Speed demons terrorizing a public street. Pedestrians scattering. Out-of-control vehicles swerving at the last second. A precious little dog killed by motorists achieving unprecedented speeds of… 45 miles per hour!
The date was 17 May 1905. The location was Paddock Road between Bond Hill and Avondale. The event was the first annual hill climb of the Automobile Club of Cincinnati.
Fact is, Paddock Road is not much as Cincinnati hills go. It’s not the sort of breath-taking incline that inspires a thoughtful reluctance like Straight Street or Ravine Street. The slope up Paddock is actually known as Rose Hill and tops out at 740 feet above sea level, mid-range for local elevations.
And yet, “fright” and “daring” and “shock” were among the words employed to describe the Automobile Club hill-climbing competition. The race earned national attention for Cincinnati. Motor Age magazine reported on the event in its 25 May 1905 issue. Among the revelations, Paddock Road wasn’t even paved yet. The surface was macadam – basically compressed, crushed rock.
“The course began in the sag near the B. & O. S. W. railway depot at Bond Hill, a suburb, and continued up a hill averaging 25 per cent, it is said, for 3,975 feet or 15 feet less than 3/4-mile, almost to Reading road, an automobile thoroughfare. The hill had been put in good condition by the board of public service and the shower saved the necessity of sprinkling. The surface is of macadam, and slightly rough where latest repairs had been made.”
In 1905, there were so few automobiles in Cincinnati – fewer than two hundred – that throngs turned out to watch a dozen flivvers try to climb a hill. More than 500 spectators crowded the finish line near the Reading Road intersection, with hundreds more lining the almost rural slope of Paddock Road.
“Spectators came on street cars, in automobiles, in carriages, on bicycles and on foot. They strung all along the course, but the largest crowd was at the curve near the finish, where the possibility of spills added interest to that particular spot. Handsome women in motor veils and their friends perched on the grassy hillside well up on the bank on the outside of the curve, while those eager for a nearer view lined the gutter on the most dangerous spot on the course.”
The spectators certainly included a lot of socially prominent Cincinnatians, because automobiles back then were affordable only to the wealthy – costing the equivalent of $50,000 to $70,000 in today’s dollars.
Among the drivers were Val Duttenhoffer, owner of a shoe company; Stanley Hooker, textile and dye executive; Dr. H.C. Wendell, a physician who parleyed his infatuation with motor cars into Cincinnati’s premier Cadillac dealership; Max Fleischmann, of the yeast-producing family and Andrew Hickenlooper, playboy son of the late chairman of the Cincinnati Gas, Coke, Coal & Mining Company.
None of the vehicles entered in the 1905 race represented a manufacturer still producing cars. There were Franklins, Autocars, Orients, Whites, Nationals, Reos, and Pope-Toledos. At least one of the entries, furniture magnate Robert Mitchell’s White touring car, was steam-powered.
Timing of the races was accomplished by telephone line between the starting line and the finish. Official scorer was Cincinnati Mayor Julius Fleischmann, himself an auto enthusiast.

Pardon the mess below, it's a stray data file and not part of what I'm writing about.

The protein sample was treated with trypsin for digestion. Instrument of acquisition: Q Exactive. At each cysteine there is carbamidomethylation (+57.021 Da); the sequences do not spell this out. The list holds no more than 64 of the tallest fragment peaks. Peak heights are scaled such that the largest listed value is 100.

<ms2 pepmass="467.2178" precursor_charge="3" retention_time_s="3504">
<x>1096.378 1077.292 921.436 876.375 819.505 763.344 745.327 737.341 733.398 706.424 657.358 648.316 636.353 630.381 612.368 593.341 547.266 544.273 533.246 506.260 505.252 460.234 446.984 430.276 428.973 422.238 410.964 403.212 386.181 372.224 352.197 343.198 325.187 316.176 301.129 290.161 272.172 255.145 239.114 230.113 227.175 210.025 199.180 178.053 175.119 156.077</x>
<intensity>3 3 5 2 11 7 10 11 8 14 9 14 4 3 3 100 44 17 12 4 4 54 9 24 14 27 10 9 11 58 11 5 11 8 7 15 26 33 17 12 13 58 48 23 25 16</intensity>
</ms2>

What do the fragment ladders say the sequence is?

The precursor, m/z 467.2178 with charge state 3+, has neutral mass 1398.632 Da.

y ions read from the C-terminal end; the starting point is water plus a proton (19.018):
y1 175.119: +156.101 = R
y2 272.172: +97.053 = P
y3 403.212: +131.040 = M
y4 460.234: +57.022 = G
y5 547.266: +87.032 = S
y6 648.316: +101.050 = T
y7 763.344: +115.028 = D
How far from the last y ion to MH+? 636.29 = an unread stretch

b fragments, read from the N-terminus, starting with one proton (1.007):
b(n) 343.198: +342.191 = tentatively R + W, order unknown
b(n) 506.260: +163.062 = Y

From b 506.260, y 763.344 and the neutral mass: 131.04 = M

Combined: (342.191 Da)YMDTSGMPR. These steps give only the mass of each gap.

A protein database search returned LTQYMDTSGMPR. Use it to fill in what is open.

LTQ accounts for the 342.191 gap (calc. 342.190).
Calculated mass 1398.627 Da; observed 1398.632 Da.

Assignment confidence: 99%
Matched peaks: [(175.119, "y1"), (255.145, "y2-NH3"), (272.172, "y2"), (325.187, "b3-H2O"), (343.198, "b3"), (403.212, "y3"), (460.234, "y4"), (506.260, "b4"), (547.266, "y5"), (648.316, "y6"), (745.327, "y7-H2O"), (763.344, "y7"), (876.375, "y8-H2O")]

The event began with vehicles of increasingly more powerful engines carrying one to four passengers. After two dozen runs, ranging from 14 miles per hour to nearly 30 miles per hour, officials announced the main event, known as the free-for-all. In this race, the only object was speed. The 30-horsepower Pope-Toledos owned this race. Dr. Wendell was still putt-putting his way toward the finish line in his 14-horsepower Orient at a tad over 20 miles an hour when Max Fleischmann came roaring up the hill, heading toward an almost certain rear-end collision. According to the Cincinnati Post [18 May 1905]:
“Although Fleischmann’s machine had been held two minutes after Dr. H.C. Wendell started, the Fleischmann entry caught him at the tape and a collision was narrowly averted. Wendell swerved to the right just in time and Fleischmann’s car dashed past like a shot, narrowly missing several spectators.”
Minutes later, a little dog owned by the C.H. Burton family was not so lucky, according to the Enquirer [18 May 1905]:
“The ladies who had the dog with them were at the finishing line deeply interested in the races when, just as President Val Duttenhofer’s machine was crossing the line in the good time of 1:53 4/5, the dog darted out in front of it and was instantly killed. It was just at this point that the crowd of spectators was thickest and it was only due to the presence of mind and skill of the operator of the machine that it was kept from swerving and a serious accident avoided.”
The biggest fright resulted from Andy Hickenlooper’s furious dash to the finish, fish-tailing through the final turn:
“Women shrieked and men fled during the free-for-all, when the 30-horsepower Pope-Toledo of Andrew Hickenlooper, rounded the turn at a speed of 45 miles an hour, skidding into the crowd, which got away not an instant too soon. Hickenlooper, a son of the late General Hickenlooper, gas magnate, was in the car, but it was driven by Chauffeur Charlie Schiller, who righted it without slackening speed and dashed over the tape in good form, covering the course in 1:00 3/5.”
The Automobile Club organized hill climbs for several years, eventually moving on to the somewhat steeper grade of Stanley Avenue in Columbia-Tusculum.
This article was reposted with permission from Greg Hand, editor of Cincinnati Curiosities.